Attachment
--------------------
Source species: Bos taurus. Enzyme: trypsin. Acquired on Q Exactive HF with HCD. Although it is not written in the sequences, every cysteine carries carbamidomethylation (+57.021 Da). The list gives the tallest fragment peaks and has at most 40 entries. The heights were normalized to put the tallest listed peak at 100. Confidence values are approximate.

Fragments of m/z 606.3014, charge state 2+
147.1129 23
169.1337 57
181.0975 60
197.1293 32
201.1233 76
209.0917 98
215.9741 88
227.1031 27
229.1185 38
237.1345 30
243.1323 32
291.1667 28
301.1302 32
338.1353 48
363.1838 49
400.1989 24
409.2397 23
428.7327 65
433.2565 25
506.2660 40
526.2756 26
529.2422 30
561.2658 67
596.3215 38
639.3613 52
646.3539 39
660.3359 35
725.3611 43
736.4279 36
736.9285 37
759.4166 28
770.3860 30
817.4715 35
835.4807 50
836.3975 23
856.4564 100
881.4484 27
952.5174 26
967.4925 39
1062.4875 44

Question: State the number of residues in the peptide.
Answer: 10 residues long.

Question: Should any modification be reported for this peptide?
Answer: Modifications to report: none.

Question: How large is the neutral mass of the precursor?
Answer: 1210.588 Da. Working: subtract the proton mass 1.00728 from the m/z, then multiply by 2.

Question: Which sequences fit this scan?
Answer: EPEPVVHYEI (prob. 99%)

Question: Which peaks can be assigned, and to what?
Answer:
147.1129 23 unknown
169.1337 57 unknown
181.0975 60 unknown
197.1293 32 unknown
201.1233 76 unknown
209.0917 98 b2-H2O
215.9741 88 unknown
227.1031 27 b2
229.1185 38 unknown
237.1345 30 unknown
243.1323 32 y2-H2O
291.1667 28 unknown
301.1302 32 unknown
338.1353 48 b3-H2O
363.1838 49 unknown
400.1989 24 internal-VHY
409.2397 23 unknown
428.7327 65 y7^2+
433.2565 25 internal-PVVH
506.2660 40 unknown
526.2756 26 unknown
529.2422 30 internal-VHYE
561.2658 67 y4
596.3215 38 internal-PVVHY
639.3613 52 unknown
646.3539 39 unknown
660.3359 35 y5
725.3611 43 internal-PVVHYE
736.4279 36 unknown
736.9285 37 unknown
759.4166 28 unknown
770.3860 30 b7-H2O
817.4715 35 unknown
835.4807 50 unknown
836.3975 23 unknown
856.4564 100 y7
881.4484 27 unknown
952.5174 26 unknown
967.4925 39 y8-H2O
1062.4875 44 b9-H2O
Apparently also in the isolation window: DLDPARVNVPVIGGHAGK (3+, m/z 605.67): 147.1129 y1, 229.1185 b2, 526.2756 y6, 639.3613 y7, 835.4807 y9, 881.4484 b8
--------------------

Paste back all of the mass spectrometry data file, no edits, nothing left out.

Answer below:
Source species: Bos taurus. Enzyme: trypsin. Acquired on Q Exactive HF with HCD. Although it is not written in the sequences, every cysteine carries carbamidomethylation (+57.021 Da). The list gives the tallest fragment peaks and has at most 40 entries. The heights were normalized to put the tallest listed peak at 100. Confidence values are approximate.

Fragments of m/z 606.3014, charge state 2+
147.1129 23
169.1337 57
181.0975 60
197.1293 32
201.1233 76
209.0917 98
215.9741 88
227.1031 27
229.1185 38
237.1345 30
243.1323 32
291.1667 28
301.1302 32
338.1353 48
363.1838 49
400.1989 24
409.2397 23
428.7327 65
433.2565 25
506.2660 40
526.2756 26
529.2422 30
561.2658 67
596.3215 38
639.3613 52
646.3539 39
660.3359 35
725.3611 43
736.4279 36
736.9285 37
759.4166 28
770.3860 30
817.4715 35
835.4807 50
836.3975 23
856.4564 100
881.4484 27
952.5174 26
967.4925 39
1062.4875 44

Question: State the number of residues in the peptide.
Answer: 10 residues long.

Question: Should any modification be reported for this peptide?
Answer: Modifications to report: none.

Question: How large is the neutral mass of the precursor?
Answer: 1210.588 Da. Working: subtract the proton mass 1.00728 from the m/z, then multiply by 2.

Question: Which sequences fit this scan?
Answer: EPEPVVHYEI (prob. 99%)

Question: Which peaks can be assigned, and to what?
Answer:
147.1129 23 unknown
169.1337 57 unknown
181.0975 60 unknown
197.1293 32 unknown
201.1233 76 unknown
209.0917 98 b2-H2O
215.9741 88 unknown
227.1031 27 b2
229.1185 38 unknown
237.1345 30 unknown
243.1323 32 y2-H2O
291.1667 28 unknown
301.1302 32 unknown
338.1353 48 b3-H2O
363.1838 49 unknown
400.1989 24 internal-VHY
409.2397 23 unknown
428.7327 65 y7^2+
433.2565 25 internal-PVVH
506.2660 40 unknown
526.2756 26 unknown
529.2422 30 internal-VHYE
561.2658 67 y4
596.3215 38 internal-PVVHY
639.3613 52 unknown
646.3539 39 unknown
660.3359 35 y5
725.3611 43 internal-PVVHYE
736.4279 36 unknown
736.9285 37 unknown
759.4166 28 unknown
770.3860 30 b7-H2O
817.4715 35 unknown
835.4807 50 unknown
836.3975 23 unknown
856.4564 100 y7
881.4484 27 unknown
952.5174 26 unknown
967.4925 39 y8-H2O
1062.4875 44 b9-H2O
Apparently also in the isolation window: DLDPARVNVPVIGGHAGK (3+, m/z 605.67): 147.1129 y1, 229.1185 b2, 526.2756 y6, 639.3613 y7, 835.4807 y9, 881.4484 b8